Orange County, CA health officials are reporting at least three cases of wound botulism during the past month in adults who injected “black tar heroin”. This are the first such cases reported in the county in three years.

Public domain photo/Psychonaught
Public domain photo/Psychonaught

All were hospitalized and two required admission to the intensive care unit.

The Orange County Health Care Agency (OCHCA) says most people with injection drug-associated botulism are users of so-called “black tar heroin”, a specific preparation of heroin.  Risk is also higher for those who inject the drug directly into tissues, as opposed to veins (skin popping).

California has experienced an epidemic of botulism associated with black tar heroin use in recent years, with more reports of botulism associated with heroin use (50 cases from 2009 to 2012) than any state in the country.

Black tar heroin has been an issue in the US and Europe for years and in addition to California, Washington state has seen outbreaks in recent years.

Mexico is frequently the source of black tar heroin which is a thick gummy substance and because of this it needs to be diluted. Many experts believe the source of the botulism is in the “cutting agent” which is believed to be things like dirt and honey.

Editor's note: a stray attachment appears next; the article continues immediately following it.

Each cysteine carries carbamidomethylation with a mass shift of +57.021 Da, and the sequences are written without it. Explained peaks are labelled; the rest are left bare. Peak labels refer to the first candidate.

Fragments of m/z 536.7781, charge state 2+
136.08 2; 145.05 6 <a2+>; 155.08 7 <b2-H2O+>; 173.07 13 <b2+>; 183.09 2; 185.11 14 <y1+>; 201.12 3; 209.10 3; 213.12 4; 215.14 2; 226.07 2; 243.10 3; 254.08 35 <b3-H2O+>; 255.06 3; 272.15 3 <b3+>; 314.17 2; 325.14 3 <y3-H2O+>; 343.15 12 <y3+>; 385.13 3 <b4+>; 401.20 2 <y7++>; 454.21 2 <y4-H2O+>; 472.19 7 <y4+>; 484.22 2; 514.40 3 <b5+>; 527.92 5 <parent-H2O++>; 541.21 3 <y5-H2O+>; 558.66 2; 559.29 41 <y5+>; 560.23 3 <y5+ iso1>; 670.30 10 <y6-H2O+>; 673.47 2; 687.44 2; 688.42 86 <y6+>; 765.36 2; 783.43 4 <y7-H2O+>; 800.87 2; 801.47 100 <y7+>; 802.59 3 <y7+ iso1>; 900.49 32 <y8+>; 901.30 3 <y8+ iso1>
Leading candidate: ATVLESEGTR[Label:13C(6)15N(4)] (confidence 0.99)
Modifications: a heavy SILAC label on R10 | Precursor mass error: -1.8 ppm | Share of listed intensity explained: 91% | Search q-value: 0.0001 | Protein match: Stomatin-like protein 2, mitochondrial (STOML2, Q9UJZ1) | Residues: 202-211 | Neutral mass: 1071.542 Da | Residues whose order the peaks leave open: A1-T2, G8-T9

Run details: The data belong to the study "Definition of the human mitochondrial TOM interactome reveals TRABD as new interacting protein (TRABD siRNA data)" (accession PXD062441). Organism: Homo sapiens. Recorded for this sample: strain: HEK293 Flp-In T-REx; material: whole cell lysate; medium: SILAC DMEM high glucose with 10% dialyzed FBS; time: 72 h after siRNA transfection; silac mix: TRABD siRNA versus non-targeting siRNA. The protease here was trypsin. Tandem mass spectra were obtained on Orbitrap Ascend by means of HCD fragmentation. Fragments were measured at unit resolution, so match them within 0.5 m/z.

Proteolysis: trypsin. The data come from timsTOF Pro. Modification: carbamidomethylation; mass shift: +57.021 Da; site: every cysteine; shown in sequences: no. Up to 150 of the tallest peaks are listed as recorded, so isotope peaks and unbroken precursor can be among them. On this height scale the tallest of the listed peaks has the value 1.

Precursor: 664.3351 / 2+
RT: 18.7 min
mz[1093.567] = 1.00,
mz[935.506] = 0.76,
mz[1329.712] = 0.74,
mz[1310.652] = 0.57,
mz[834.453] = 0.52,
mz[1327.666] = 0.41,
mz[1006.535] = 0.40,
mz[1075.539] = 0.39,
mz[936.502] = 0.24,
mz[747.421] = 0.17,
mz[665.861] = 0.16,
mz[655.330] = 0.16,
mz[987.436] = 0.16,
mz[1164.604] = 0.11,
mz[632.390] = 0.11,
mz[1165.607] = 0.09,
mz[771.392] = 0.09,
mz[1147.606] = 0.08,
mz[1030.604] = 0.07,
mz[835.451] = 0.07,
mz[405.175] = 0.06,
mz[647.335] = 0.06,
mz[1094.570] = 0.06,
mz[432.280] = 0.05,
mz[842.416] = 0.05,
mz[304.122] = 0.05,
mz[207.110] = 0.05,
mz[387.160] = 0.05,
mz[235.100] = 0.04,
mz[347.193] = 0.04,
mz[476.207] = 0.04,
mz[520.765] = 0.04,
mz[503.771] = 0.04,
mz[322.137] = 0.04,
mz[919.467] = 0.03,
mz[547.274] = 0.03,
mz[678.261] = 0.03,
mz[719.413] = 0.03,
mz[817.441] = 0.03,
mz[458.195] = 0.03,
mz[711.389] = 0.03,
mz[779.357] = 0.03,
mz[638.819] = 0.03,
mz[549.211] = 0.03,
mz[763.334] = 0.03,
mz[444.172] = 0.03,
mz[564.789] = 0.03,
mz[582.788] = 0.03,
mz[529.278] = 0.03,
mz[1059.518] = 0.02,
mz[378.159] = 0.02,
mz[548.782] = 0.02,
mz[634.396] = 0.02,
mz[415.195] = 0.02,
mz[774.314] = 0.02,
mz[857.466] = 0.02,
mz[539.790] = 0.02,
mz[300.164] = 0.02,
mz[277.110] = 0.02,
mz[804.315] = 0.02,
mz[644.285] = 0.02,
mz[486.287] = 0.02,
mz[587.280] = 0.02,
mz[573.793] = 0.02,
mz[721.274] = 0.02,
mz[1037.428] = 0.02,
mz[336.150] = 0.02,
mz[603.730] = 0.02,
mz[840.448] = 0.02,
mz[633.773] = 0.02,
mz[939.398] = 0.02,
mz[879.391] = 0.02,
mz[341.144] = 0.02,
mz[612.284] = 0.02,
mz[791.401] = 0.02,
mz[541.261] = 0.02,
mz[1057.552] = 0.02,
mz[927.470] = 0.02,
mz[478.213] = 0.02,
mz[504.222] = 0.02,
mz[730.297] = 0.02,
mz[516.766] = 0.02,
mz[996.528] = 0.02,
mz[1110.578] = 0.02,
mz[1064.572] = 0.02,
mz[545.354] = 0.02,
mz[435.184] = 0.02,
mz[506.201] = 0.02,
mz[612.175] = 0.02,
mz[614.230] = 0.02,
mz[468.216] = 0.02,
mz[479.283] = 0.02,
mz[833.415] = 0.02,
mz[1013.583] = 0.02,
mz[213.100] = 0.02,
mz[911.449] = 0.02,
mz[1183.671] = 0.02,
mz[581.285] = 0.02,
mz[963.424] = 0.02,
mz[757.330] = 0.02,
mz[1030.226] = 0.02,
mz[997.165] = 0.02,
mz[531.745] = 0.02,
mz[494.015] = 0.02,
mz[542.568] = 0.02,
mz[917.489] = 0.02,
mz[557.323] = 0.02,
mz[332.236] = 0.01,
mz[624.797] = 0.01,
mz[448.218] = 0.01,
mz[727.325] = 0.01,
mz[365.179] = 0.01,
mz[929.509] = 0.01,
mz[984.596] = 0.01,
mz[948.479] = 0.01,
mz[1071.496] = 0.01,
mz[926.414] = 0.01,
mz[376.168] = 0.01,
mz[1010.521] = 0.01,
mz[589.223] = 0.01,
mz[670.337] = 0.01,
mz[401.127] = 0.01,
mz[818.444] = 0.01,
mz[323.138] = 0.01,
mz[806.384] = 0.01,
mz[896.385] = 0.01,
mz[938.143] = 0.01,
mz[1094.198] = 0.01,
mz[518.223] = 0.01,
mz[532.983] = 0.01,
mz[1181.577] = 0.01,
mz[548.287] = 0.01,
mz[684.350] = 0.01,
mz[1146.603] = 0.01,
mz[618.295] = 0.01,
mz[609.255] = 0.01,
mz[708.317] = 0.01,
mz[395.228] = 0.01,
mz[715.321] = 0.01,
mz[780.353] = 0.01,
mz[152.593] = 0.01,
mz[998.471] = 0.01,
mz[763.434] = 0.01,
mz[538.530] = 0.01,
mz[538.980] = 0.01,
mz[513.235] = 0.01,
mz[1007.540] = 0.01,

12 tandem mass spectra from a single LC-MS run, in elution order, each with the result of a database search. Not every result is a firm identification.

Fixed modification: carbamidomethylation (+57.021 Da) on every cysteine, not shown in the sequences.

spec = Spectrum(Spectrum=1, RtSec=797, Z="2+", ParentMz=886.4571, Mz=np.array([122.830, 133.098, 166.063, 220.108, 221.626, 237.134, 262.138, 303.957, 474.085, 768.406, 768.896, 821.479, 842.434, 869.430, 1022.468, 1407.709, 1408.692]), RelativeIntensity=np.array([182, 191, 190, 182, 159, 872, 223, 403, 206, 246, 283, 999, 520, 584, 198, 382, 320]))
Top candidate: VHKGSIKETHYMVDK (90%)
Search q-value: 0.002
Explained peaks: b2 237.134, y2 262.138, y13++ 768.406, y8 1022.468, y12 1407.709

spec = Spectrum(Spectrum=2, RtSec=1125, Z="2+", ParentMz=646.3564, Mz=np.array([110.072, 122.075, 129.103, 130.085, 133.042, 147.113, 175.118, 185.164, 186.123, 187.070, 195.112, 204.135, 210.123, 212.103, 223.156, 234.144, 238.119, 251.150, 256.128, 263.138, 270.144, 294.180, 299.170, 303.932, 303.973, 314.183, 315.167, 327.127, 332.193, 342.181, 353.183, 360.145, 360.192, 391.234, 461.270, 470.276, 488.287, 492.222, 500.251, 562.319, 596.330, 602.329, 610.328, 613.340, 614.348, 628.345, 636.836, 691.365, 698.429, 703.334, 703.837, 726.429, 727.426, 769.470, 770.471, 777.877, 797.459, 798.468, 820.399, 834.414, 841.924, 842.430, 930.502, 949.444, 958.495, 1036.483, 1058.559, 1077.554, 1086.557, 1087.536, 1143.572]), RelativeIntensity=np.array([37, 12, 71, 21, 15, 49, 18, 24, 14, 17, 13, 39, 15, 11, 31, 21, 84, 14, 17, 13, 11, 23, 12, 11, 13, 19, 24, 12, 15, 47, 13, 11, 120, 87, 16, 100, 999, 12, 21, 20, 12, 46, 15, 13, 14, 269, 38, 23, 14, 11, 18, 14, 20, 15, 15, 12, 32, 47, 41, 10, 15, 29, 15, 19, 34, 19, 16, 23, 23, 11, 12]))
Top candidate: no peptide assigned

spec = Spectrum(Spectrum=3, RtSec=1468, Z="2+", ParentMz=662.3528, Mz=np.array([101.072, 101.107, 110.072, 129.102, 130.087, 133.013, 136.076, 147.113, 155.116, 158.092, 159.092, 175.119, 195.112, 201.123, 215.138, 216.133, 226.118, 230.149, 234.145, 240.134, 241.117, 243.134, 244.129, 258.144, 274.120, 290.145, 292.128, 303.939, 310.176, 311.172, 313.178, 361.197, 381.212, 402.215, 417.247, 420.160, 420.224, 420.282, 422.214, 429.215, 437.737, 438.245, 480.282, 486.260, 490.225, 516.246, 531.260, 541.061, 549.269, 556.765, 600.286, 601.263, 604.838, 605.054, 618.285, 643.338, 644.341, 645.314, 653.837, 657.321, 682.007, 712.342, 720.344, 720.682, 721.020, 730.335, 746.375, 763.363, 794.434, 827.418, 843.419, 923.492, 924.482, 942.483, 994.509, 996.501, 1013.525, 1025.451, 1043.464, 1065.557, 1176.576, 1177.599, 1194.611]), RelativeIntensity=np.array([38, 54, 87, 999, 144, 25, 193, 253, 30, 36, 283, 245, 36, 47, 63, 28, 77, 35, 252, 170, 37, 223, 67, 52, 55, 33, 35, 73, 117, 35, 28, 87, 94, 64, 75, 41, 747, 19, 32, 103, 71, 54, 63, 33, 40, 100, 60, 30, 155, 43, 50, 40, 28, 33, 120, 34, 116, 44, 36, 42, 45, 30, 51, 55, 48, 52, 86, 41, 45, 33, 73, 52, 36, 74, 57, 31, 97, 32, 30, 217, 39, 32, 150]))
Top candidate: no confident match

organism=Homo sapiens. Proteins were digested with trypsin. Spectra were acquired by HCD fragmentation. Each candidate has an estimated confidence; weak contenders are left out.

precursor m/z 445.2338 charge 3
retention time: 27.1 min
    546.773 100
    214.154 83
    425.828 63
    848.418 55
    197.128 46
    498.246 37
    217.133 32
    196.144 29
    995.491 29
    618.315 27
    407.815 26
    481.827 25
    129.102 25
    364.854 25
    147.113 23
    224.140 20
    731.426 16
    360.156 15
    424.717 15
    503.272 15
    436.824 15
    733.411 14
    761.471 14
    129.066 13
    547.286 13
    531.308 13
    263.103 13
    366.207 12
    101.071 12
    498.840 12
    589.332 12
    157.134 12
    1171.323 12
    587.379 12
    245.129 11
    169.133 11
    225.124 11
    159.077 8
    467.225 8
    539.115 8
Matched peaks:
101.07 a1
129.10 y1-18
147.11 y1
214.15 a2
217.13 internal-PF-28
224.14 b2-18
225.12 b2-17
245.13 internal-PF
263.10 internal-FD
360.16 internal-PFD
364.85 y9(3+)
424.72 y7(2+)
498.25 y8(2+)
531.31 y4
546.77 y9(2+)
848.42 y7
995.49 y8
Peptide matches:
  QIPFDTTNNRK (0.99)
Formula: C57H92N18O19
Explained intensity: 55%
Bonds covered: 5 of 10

Wound botulism is one of five types of botulism (foodborne, infant, Adult intestinal toxemia and  iatrogenic botulism are the other four).

Wound botulism occurs when spores of Clostridium botulinum contaminate a wound, germinate and produce botulinum neurotoxin in the body. Most wound botulism cases have been among intravenous drug users.

The OCHCA says the symptoms of botulism include muscle weakness that starts in the head and neck muscles and then moves down the body to involve the arms and then legs; slurred speech; double or blurry vision; and trouble swallowing.  In severe illness respiratory muscles are involved and respiratory failure may occur.

Persons with botulism need to be hospitalized for treatment.  Severe illness and death can occur in persons whose disease is not recognized early in its course. The only specific treatment for botulism is botulism antitoxin, which should be given as early as possible to ease symptoms.

For more infectious disease news and information,  visit and “like” the Infectious Disease News Facebook page